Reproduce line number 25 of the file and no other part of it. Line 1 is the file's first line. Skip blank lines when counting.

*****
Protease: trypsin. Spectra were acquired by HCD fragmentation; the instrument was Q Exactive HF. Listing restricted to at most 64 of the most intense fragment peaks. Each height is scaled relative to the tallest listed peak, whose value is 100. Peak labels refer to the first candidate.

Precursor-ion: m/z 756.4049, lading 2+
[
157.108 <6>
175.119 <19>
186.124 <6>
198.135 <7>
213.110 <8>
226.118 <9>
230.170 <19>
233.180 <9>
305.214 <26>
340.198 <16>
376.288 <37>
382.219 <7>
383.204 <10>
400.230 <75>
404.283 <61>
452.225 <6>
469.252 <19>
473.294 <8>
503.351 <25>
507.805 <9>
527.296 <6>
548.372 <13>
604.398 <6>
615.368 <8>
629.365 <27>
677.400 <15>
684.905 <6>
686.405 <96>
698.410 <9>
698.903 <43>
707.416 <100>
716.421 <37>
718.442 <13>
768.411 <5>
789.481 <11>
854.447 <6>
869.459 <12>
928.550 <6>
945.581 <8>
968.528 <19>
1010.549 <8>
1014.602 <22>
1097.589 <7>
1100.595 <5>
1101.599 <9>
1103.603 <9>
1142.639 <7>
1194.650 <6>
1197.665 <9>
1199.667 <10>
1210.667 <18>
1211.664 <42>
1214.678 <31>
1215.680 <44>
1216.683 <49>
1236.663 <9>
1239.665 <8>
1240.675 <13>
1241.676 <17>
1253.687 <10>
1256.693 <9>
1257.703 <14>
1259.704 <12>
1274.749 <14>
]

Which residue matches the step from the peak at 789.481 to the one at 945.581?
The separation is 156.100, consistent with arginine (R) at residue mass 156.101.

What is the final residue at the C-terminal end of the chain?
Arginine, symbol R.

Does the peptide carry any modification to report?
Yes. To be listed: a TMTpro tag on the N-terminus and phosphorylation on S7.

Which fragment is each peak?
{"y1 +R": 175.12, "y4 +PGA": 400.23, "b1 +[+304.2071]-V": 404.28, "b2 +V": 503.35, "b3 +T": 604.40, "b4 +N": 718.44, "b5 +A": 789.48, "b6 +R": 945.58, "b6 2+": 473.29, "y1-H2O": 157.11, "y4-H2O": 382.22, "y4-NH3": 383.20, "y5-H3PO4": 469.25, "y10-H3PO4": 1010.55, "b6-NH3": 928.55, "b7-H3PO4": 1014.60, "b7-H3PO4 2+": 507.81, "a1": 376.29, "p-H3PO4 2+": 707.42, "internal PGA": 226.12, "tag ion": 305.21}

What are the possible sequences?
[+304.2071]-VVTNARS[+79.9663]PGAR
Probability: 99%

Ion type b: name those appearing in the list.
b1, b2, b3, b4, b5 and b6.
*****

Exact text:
548.372 <13>